Luxury producers selected largely in France
 
The prestige which World Cups gained over the years have made the competition a large marketing target for many French companies specialized in the luxury sector. It was therefore no surprise that Louis Vuitton tried so hard (and managed) to obtain the contract to design and produce the golden trophy which would eventually be handed to its fellow countrymen. So as to reap maximum return on the project, Louis Vuitton launched an entire collection of by-products, based on the soccer theme, handcrafted with the same level of skill for which it is already famous. ForbesLife editor Michael Solomon writes : “Louis Vuitton—which has provided the trophy case since 2010—has created an officially licensed collection to celebrate the 2018 tournament. Made from the brand's signature Epi leather, the Keepall and Apollo bags (as well as smaller accessories) feature the hexagonal pattern of a soccer ball in three basic color combinations.” And the Paris-based luxury brand wasn’t the only one on the deal. Champagne producer Taittinger also negotiated exclusive rights as official champagne supplier for the event, in order to consolidate its leading position on its market. Labelsandlabeling information blog reported : “Following a long-term association with the global drinks brand, API Group was selected to create the perfect finish for Champagne Taittinger’s Brut Reserve NV. Capitalizing on Taittinger’s position as the official champagne for FIFA World Cup in Russia 2018, the packaging design featured a blue and silver cosmic theme to reflect the host country’s achievements in space.” Taittinger is bound with a long-term partnership with FIFA and has launched marketing since 2013 in that field.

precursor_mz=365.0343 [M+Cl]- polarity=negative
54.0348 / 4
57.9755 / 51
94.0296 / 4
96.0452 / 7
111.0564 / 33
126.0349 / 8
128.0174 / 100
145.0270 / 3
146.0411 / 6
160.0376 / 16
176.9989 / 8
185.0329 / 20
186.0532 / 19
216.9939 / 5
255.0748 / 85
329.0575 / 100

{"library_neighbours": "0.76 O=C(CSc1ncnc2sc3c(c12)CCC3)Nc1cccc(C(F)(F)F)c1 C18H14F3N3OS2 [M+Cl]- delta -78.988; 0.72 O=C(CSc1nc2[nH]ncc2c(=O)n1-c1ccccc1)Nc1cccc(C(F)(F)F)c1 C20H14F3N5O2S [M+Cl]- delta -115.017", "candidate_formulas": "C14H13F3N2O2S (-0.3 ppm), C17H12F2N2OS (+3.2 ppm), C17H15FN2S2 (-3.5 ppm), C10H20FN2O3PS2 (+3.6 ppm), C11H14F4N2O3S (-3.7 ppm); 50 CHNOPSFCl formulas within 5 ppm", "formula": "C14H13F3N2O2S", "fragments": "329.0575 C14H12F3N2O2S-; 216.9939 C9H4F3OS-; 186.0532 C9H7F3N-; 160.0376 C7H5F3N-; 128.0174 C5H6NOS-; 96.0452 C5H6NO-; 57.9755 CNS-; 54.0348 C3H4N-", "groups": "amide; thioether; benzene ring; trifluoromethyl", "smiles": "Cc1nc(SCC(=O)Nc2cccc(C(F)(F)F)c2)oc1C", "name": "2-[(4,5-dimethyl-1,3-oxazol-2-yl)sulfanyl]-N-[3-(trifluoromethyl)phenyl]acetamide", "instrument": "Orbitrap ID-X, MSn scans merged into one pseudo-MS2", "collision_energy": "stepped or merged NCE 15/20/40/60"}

2018 was clearly a sunny year for France, who had been yearning for a second world cup for 20 years. But somewhat further from the limelight, French firms were scoring equally well, with billions worth of contracts being assigned to them, and either maintaining them or hoisting them to the first tier in their respective markets. If the multi-million contracts were merely business as usual for large companies like Freyssinet, they were an opportunity for Metalu Plast to be recognized as an important player on the global market. Indeed, as Guillaume Deguerry of Metalu Plast himself testifies : " In our business, it is hard to do better than the Soccer World Cup!